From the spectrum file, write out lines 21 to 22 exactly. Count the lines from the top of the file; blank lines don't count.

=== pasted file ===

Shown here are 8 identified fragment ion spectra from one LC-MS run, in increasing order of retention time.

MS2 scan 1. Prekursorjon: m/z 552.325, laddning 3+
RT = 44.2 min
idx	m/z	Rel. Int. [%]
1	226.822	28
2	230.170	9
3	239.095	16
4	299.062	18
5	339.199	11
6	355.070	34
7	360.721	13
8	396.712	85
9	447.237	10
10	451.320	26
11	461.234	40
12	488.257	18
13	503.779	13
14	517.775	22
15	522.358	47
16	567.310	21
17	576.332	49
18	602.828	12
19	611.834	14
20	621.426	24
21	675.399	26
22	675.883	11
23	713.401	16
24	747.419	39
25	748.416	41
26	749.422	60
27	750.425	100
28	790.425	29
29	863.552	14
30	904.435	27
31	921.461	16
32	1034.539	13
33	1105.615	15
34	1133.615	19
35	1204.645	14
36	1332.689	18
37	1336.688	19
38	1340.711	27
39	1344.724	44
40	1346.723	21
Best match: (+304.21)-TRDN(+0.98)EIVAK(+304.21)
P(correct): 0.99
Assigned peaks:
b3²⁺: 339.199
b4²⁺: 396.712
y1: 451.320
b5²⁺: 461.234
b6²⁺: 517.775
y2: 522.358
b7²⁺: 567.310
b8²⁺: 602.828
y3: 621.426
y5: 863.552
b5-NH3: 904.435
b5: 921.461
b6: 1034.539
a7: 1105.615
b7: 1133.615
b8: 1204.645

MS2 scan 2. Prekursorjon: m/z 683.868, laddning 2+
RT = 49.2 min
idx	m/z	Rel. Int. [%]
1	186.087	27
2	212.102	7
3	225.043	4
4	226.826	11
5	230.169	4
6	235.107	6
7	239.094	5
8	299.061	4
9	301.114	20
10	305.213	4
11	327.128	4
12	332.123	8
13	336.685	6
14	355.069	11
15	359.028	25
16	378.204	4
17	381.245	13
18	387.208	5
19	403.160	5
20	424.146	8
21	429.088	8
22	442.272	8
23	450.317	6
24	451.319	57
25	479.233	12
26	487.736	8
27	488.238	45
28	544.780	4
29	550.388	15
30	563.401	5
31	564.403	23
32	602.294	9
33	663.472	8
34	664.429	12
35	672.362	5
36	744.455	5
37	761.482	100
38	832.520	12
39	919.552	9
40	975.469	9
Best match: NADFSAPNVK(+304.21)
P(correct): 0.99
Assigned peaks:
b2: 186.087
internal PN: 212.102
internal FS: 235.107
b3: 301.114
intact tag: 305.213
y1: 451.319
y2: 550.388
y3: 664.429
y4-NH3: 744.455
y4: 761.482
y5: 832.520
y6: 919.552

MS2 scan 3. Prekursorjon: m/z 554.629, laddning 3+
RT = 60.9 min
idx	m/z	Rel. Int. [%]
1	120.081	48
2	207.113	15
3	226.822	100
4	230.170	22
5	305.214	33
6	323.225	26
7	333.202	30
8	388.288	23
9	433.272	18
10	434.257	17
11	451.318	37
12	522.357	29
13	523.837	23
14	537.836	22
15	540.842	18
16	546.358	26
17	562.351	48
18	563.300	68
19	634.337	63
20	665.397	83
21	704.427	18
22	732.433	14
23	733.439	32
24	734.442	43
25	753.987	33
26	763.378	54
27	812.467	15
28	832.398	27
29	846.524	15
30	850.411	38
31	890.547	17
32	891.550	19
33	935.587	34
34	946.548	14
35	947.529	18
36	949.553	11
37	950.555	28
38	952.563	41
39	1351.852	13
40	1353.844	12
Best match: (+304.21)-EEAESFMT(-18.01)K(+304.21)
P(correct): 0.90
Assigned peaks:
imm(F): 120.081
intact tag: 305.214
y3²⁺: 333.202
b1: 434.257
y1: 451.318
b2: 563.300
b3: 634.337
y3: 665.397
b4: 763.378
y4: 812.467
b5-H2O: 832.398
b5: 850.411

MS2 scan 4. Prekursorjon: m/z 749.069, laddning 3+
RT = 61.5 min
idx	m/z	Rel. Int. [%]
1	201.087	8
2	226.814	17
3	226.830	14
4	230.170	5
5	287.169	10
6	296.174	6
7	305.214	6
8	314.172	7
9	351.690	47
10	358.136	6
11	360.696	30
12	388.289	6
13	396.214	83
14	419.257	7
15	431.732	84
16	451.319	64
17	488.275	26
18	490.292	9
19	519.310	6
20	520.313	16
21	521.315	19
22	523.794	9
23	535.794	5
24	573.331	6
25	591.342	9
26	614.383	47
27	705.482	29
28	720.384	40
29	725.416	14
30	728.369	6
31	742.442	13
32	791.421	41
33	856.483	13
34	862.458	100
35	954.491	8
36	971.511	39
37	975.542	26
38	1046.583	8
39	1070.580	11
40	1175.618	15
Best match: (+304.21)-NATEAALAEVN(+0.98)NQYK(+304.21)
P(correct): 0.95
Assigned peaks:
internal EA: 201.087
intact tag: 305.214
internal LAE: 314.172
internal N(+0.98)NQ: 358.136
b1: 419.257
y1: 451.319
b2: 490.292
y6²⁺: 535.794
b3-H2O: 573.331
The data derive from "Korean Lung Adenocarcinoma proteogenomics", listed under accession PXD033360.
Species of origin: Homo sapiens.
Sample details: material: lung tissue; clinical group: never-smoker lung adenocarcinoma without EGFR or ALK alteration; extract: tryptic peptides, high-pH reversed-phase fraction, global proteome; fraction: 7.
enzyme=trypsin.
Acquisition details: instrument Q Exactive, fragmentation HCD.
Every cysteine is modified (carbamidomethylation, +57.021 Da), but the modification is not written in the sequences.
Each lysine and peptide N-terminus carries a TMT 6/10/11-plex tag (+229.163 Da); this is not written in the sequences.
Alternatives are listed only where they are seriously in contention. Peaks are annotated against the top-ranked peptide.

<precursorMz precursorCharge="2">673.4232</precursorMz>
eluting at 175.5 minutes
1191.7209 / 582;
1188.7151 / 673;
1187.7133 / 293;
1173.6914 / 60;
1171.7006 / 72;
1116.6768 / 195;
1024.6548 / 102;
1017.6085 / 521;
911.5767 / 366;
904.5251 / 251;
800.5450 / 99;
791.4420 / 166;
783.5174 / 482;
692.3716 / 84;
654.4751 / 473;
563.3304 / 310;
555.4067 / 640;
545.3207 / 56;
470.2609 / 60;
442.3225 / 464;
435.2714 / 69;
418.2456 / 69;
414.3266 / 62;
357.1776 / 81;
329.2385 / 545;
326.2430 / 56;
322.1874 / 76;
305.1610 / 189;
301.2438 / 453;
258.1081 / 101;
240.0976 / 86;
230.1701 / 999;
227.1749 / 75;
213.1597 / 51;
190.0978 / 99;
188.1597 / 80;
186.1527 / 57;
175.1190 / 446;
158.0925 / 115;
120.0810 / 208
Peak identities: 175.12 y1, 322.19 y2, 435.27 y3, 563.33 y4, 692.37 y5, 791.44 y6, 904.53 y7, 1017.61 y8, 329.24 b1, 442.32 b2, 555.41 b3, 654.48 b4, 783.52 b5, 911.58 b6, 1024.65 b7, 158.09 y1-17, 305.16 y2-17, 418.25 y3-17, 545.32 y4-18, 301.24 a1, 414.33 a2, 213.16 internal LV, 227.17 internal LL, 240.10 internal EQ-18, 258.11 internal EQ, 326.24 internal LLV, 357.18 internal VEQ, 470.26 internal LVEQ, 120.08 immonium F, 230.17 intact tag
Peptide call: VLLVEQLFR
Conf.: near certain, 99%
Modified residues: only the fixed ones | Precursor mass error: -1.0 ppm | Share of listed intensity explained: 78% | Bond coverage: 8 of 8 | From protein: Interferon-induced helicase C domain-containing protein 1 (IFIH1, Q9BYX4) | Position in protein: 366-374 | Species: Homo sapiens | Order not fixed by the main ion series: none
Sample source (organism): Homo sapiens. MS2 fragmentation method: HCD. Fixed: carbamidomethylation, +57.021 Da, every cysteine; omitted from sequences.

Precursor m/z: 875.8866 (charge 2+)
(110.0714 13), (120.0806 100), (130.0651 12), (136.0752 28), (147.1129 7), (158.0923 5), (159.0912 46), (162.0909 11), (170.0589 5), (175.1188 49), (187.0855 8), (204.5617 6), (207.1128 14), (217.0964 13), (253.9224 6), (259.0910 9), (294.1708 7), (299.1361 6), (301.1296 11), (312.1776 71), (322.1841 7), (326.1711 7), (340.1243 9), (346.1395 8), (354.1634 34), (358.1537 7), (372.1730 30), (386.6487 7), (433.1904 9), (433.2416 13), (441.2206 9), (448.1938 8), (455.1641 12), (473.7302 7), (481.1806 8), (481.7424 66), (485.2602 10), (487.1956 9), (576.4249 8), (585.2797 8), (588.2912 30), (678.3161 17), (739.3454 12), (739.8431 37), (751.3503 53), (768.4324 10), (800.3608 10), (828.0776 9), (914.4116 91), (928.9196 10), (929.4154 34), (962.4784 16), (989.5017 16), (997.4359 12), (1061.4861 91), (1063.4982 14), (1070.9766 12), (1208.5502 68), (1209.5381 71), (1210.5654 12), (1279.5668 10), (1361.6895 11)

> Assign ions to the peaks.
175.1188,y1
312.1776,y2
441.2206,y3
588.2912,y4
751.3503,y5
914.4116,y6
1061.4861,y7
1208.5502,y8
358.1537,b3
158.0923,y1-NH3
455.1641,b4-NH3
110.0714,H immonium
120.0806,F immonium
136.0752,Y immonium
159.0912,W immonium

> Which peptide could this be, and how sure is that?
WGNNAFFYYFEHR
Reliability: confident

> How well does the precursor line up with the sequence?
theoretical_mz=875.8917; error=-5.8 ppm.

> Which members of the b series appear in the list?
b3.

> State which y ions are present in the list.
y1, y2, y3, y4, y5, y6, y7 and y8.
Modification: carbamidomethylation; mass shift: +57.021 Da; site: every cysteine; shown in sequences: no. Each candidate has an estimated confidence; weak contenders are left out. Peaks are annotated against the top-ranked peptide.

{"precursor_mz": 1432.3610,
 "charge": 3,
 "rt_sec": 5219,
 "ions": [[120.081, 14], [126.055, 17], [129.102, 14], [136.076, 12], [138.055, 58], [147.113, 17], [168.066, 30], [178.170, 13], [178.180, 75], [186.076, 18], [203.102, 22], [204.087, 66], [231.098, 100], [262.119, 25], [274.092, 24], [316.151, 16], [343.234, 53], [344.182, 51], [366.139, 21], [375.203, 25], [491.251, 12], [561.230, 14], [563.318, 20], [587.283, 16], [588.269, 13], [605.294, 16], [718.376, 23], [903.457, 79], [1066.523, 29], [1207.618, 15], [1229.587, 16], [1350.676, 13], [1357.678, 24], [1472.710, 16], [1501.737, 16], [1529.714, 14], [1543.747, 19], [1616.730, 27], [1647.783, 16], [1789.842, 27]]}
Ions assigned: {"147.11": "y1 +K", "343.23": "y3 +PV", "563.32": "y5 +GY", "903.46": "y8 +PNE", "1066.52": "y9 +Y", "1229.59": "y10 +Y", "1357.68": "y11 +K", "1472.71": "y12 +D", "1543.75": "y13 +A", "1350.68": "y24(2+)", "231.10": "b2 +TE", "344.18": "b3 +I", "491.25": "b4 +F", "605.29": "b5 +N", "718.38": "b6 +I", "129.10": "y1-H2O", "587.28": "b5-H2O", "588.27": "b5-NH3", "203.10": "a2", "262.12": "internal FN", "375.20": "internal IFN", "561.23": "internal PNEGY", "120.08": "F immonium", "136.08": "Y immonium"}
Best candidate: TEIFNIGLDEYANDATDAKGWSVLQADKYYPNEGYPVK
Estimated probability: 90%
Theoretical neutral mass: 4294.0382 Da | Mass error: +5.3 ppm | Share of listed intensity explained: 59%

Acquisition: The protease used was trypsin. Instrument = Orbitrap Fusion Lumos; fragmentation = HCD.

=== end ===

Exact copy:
17	576.332	49
18	602.828	12